Physical therapy: Treating injury and illness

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If we leave a car garaged and silent for weeks at a time, we can expect that it won’t be starting right up, if at all. After all, the car and its parts need movement. So do we. When we experience injury or health problems, it’s likely that our bodies, which at their optimum operate like well-oiled machines, will need some help to help us function.
“Pain-free movement is crucial to your quality of life, your ability to earn a living, and your independence,” the American Physical Therapy Association observes. “Physical therapists are movement experts who treat people of all ages and abilities, helping them improve and maintain function and quality of life.”
The physical therapy may stem from an injury or illness, or it may be part of preventive measures. The therapist develops a plan that is customized to the patient’s needs and goals and, in the process, also educates the patient. An injured runner, for example, has different conditioning and objectives than someone who has little exercise in their history.
Physical therapists are among the professionals licensed in New York State, following a graduate-level program in physical therapy; clinical experience; plus a written exam. With those achievements, licensed physical therapists can use the credentials “PT” or “P.T.” That’s not to be confused with other initials, such as CPT or certified physical trainers.
What or who brings you to a physical therapist?
In New York State, treatment can be provided without a referral by a licensed physical therapist who has practiced on a full-time basis for three years or more for 10 visits or 30 days, whichever comes first.
Let’s take that example of the injured runner who is antsy about being off the road. Rather than devising home remedies, the runner may visit a physical therapist to get some professional guidance in dealing with an injury, preventing injury in the future, and enhancing performance.
A physician, dentist, podiatrist or nurse practitioner might make a referral and have physical therapy be part of a treatment plan involving muscles, bones, nervous system, heart, and lungs, or other health conditions. For example, the physical therapist may be involved in building stamina and balance of a patient after a heart attack or mobility after a stroke. A person with arthritis could gain from physical therapy in managing pain and facilitating movement.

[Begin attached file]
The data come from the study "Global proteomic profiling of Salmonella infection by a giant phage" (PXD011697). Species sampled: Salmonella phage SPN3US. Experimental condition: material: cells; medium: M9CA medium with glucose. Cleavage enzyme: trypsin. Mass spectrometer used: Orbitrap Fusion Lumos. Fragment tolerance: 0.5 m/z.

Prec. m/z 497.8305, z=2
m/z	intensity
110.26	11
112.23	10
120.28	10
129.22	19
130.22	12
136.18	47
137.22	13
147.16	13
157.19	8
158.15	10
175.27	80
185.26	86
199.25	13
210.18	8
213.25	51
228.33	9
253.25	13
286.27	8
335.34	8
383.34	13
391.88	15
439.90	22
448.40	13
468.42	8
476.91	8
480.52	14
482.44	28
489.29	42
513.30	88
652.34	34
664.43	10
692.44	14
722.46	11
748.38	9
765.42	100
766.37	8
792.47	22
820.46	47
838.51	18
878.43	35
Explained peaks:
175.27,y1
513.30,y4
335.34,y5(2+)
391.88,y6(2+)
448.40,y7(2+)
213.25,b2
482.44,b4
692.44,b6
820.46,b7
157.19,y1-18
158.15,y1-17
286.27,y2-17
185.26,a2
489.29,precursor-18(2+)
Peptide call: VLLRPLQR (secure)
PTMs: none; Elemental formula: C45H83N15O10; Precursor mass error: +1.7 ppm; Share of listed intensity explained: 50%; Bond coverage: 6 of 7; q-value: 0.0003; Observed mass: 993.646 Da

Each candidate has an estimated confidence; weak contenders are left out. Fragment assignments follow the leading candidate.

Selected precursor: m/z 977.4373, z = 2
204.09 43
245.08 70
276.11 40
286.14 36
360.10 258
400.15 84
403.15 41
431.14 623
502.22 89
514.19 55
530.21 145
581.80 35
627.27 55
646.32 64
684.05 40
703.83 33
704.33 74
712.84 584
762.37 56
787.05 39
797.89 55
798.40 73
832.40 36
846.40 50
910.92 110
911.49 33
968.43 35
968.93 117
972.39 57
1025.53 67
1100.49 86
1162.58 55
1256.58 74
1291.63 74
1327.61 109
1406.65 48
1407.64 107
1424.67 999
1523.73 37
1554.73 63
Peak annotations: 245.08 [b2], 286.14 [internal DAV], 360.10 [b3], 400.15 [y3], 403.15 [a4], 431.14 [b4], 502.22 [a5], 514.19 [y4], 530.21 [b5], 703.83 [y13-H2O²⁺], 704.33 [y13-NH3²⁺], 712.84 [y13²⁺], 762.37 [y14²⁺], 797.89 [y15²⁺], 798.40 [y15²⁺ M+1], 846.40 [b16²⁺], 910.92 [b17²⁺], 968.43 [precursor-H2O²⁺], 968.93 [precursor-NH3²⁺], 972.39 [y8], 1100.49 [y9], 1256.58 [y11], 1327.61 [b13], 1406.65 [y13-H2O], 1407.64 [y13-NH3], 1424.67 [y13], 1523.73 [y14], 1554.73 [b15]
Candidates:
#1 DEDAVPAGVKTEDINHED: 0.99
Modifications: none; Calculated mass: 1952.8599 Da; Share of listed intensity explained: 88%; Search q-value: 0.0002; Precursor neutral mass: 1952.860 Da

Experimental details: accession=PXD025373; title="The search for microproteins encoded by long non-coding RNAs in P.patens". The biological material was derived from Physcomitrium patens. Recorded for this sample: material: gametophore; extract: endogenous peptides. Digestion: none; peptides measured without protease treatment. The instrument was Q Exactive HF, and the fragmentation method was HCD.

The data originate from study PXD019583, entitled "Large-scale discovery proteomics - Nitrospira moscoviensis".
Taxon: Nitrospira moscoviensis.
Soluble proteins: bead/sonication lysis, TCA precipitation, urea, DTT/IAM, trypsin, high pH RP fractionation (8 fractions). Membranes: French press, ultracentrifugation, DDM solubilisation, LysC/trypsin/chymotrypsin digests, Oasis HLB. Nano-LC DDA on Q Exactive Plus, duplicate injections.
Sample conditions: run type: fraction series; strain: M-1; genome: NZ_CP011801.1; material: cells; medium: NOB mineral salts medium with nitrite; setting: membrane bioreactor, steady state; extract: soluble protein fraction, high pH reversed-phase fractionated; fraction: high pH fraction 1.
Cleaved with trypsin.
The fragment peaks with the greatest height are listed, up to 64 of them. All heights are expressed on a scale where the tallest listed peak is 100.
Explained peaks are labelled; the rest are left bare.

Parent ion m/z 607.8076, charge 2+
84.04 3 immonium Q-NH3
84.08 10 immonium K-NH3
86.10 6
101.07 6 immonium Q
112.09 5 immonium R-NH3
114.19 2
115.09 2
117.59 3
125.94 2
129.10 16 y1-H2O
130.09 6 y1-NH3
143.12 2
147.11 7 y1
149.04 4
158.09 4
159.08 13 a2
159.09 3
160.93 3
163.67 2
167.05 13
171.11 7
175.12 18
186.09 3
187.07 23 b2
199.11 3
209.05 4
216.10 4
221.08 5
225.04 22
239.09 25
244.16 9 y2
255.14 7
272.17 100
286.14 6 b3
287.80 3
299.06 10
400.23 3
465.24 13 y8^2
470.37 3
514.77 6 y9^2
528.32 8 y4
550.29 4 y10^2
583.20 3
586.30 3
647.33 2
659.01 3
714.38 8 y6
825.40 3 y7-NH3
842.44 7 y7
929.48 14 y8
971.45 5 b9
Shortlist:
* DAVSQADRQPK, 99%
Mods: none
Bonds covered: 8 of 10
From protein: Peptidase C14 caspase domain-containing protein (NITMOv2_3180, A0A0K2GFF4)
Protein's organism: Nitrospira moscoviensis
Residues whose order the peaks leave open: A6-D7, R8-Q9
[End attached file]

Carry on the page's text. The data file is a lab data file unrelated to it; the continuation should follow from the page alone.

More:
Persons with cancer frequently experience fatigue from the disease or as a side-effect of treatments. Sleep does not relieve this fatigue, which is defined as “a distressing, persistent, subjective sense of physical, emotional and/or cognitive tiredness or exhaustion related to cancer or cancer treatment that is not proportional to recent physical activity and interferes with usual functioning.” While physical therapy may not jump to mind as a means of relief from fatigue, it has been shown to improve quality of life and help ease treatment side-effects.
As noted, pain management often runs through a physical therapist’s work. In the effort to move away from the use of opioids to treat chronic pain, it’s not surprising that physical therapy is seen as an element to help manage that pain with much less risk. It is frequently part of a multi-dimensional plan along with stress/behavioral management and other therapies, such as acupuncture.

A PT visit
What can you expect from a visit? The therapist will assess your movement, posture, injury, or condition. Taking your health history also will provide important considerations in the preparation of the treatment plan. Depending on the condition at hand, that plan, created in collaboration with the patient and, as appropriate, with the patient’s physician(s), may include massage or therapeutic exercise; training in how to perform certain activities in daily life; means of managing pain; use of ultrasound or stimulation to tendons, ligaments, etc. In some circumstances, aquatic treatment may be part of the physical therapy, drawing on water’s buoyancy and means of creating low-impact resistance that helps to build strength, flexibility, and endurance. Where do physical therapists practice? In addition to private practice, physical therapists may provide care in home settings or skilled/residential facilities. They also may be on staff at hospitals or in sports complexes.

Serving children to older persons
Some therapists specialize in serving older or frail persons, helping them to safely perform daily activities and remain independent. They also are often involved in providing therapy for those who have had a joint replacement or fracture and in the aftermath of a fall and for fall prevention. The Centers for Disease Control reports that on an annual basis one-third of Americans age 65 and older experience falls. Conditions seen by pediatric physical therapists include neuromuscular problems, brain injuries, and developmental disabilities. Physical therapists who focus on women’s health may treat such concerns as pelvic pain, incontinence, pregnancy and post-partum pain, and breast cancer. Treatment for orthopedic issues frequently includes physical therapy. These problems could range from muscle strains, joint pain, rotator cuff injuries, osteoarthritis, to elbow problems encountered by golfers or tennis players, and more. Recovery from a concussion may involve physical therapy, such as training focusing on the inner ear, balance and visual symptoms, spine therapy, stretching, strengthening and progressive exercise. Learn more from the New York Physical Therapy Association at nypta.org and the American Physical Therapy at apta.org.

By Beth Krueger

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